Goodreads: Anne of West Philly
Age Category: Middle Grade
Siblings Matthew and Marilla decide to foster a teenage girl for the first time–and upbeat Anne Shirley immediately makes a place for herself in their West Philadelphia home. She makes friends with Diana, joins the robotics club, and soon is enrolled in STEM competition with her rival Gilbert. But can West Philly be Anne’s home forever?
Anne of West Philly reimagines L. M. Montgomery’s beloved children’s book for a contemporary audience. Set in the present day, the book follows teenage orphan Anne as siblings Marilla and Matthew decide to foster her in their West Philadelphia home. Anne falls in love with her new life at once, finding beauty all around her, and quickly making friends with Diana and the members of the school’s robotics club. However, while it is interesting to see what changes were considered necessary for a modern adaptation, Anne of West Philly falls just a little bit flat. It feels, indeed, like an experiment in adaptation and not quite like a fully fleshed-out story of its own.
Most of the book’s fun admittedly comes from seeing how the authors decided to update the tale for the children of today. To make Anne relatable, the creators transplant Anne into an American setting where she engages in trendy STEAM activities like building robot obstacle courses and coding wearable technology. Diana is also now Anne’s crush, for all the readers who have longed for the two to be more than just best friends. (Sorry, Gilbert.) Other aspects of the book are softened, so readers never have to feel suspense or worry. Marilla, for instance, is nervous about fostering a teen, but kindhearted and not overly strict. Matthew has health problems, but is obviously going to be okay. Even Rachel Lynde’s claws are covered. All this seems to be on trend for modern children’s adaptations, where the authors seem hesitant to lean into the darker elements of the original source material.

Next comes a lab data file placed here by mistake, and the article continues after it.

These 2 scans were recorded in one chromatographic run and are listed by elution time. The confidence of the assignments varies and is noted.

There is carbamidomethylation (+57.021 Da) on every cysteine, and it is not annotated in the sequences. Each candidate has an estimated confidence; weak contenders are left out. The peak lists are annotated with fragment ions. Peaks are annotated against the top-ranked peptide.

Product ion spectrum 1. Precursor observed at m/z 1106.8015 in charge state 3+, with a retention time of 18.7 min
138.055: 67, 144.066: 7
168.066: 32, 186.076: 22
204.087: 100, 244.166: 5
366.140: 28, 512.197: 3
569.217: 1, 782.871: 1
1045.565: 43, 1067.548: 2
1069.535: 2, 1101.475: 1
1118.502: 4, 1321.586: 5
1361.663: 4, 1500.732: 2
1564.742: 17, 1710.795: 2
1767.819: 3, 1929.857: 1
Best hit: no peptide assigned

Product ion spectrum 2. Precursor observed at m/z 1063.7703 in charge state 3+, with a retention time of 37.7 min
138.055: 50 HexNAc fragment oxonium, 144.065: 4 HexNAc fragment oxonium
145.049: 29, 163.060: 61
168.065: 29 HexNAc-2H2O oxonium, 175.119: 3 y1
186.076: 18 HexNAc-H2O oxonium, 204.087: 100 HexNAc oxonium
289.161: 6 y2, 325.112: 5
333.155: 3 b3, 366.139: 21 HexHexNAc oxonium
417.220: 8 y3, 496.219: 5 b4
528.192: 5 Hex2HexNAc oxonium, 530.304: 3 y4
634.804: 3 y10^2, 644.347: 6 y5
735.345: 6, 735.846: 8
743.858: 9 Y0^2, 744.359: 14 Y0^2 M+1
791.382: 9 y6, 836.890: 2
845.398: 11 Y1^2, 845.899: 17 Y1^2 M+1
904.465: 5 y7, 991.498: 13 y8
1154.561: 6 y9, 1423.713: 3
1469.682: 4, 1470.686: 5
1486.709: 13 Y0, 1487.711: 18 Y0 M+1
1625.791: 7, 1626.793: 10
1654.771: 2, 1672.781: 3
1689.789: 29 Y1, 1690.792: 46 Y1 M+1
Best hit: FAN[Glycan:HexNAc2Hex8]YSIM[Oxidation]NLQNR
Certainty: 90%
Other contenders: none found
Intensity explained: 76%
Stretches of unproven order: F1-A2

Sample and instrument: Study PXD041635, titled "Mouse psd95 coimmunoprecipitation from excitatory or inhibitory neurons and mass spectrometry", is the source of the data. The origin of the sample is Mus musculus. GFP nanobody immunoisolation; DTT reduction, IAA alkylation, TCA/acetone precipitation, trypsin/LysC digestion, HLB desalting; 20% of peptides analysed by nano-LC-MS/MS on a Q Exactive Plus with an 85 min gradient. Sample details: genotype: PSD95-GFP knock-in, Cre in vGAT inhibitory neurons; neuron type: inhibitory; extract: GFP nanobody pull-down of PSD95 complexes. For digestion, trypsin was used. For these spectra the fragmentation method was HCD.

All of this is interesting, but the book does not exactly possess that special something that has made Anne of Green Gables a beloved book, handed down from mothers to daughters through the generations. No doubt some of this stems from the book’s reluctance to acknowledge the original’s darker side; it is harder for a story to have an emotional impact when everyone is kind or just misunderstood, and nothing truly bad ever happens to anyone for long. But, also, Anne of West Philly does not have that love of place that Anne of Green Gables does. One never feels that Anne is a part of her home, and that it is a part of her. Honestly, the book could have been set in just about any city in America–there is not anything that feels uniquely like Philadelphia in this story, nor is there much indication that Anne loves Philadelphia more than anywhere else in the world.
Adapting classics for contemporary audiences is always a fun endeavor. Often, such adaptations reveal a lot about a certain time period’s concerns, their priorities, and their viewpoints on what is “good” for children to consume. Anne of West Philly certainly feels like a product of its time, with lessons on kindness, inclusion, and the importance of women in STEM. This is interesting, but it was not enough for me to fall in love with the characters, the setting, or the story.
4 thoughts on “Anne of West Philly by Ivy Noelle Weir, Illustrated by Myisha Haynes”
We can’t have special something with any retelling of this. The original book sets amazingly high standard. But it’s great Arre’s modern version is relatable to today’s kids. Great review!
Yes, it’s always so difficult to live up to the original!
LikeLiked by 1 person
Honestly a bit confused about the choice to make Anne interested in STEM. I think she’d probably be good at it, since she was a top student in the books, but her imagination and love of writing and reading is such an integral part of her personality, I find it weird to remove them and replace it with STEM, presumably in order to fit some modern messaging about how women can be good at science. It would make more sense to me if she started a book club at her school or something.
Yeah, I’m pretty sure Anne’s good at STEM in this book mainly because STEM is trendy right now and so are girls in STEM books. She does put an artistic spin on it at one point by combining STEM with clothes.
LikeLiked by 1 person